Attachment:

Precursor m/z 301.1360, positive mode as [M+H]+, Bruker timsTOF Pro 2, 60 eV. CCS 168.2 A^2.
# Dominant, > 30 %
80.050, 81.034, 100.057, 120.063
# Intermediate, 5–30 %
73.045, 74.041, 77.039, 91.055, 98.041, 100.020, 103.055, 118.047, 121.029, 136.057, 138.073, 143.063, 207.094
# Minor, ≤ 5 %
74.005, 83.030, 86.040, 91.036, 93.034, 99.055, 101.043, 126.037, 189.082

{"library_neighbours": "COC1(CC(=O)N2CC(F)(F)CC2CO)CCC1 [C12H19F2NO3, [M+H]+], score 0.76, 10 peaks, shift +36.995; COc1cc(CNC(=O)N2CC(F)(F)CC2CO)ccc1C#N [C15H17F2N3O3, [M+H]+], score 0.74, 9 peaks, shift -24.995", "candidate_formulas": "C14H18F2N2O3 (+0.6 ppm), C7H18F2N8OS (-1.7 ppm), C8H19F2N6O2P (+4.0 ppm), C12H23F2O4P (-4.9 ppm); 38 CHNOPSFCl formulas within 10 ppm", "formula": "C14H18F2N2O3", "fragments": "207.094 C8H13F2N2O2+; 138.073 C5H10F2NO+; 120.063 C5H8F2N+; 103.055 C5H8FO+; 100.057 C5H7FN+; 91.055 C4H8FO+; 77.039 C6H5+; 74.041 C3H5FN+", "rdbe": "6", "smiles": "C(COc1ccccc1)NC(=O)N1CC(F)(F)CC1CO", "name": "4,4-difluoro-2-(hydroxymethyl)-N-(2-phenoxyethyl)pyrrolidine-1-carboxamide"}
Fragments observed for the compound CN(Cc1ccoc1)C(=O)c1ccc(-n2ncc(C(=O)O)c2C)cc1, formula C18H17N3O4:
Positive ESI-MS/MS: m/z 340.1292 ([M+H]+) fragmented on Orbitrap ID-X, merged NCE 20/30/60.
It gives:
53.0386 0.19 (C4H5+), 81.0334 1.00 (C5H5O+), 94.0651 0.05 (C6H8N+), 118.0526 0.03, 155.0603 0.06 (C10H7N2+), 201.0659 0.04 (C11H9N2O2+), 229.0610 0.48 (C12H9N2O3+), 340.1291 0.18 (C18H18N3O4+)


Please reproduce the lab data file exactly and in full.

Precursor m/z 301.1360, positive mode as [M+H]+, Bruker timsTOF Pro 2, 60 eV. CCS 168.2 A^2.
# Dominant, > 30 %
80.050, 81.034, 100.057, 120.063
# Intermediate, 5–30 %
73.045, 74.041, 77.039, 91.055, 98.041, 100.020, 103.055, 118.047, 121.029, 136.057, 138.073, 143.063, 207.094
# Minor, ≤ 5 %
74.005, 83.030, 86.040, 91.036, 93.034, 99.055, 101.043, 126.037, 189.082

{"library_neighbours": "COC1(CC(=O)N2CC(F)(F)CC2CO)CCC1 [C12H19F2NO3, [M+H]+], score 0.76, 10 peaks, shift +36.995; COc1cc(CNC(=O)N2CC(F)(F)CC2CO)ccc1C#N [C15H17F2N3O3, [M+H]+], score 0.74, 9 peaks, shift -24.995", "candidate_formulas": "C14H18F2N2O3 (+0.6 ppm), C7H18F2N8OS (-1.7 ppm), C8H19F2N6O2P (+4.0 ppm), C12H23F2O4P (-4.9 ppm); 38 CHNOPSFCl formulas within 10 ppm", "formula": "C14H18F2N2O3", "fragments": "207.094 C8H13F2N2O2+; 138.073 C5H10F2NO+; 120.063 C5H8F2N+; 103.055 C5H8FO+; 100.057 C5H7FN+; 91.055 C4H8FO+; 77.039 C6H5+; 74.041 C3H5FN+", "rdbe": "6", "smiles": "C(COc1ccccc1)NC(=O)N1CC(F)(F)CC1CO", "name": "4,4-difluoro-2-(hydroxymethyl)-N-(2-phenoxyethyl)pyrrolidine-1-carboxamide"}
Fragments observed for the compound CN(Cc1ccoc1)C(=O)c1ccc(-n2ncc(C(=O)O)c2C)cc1, formula C18H17N3O4:
Positive ESI-MS/MS: m/z 340.1292 ([M+H]+) fragmented on Orbitrap ID-X, merged NCE 20/30/60.
It gives:
53.0386 0.19 (C4H5+), 81.0334 1.00 (C5H5O+), 94.0651 0.05 (C6H8N+), 118.0526 0.03, 155.0603 0.06 (C10H7N2+), 201.0659 0.04 (C11H9N2O2+), 229.0610 0.48 (C12H9N2O3+), 340.1291 0.18 (C18H18N3O4+)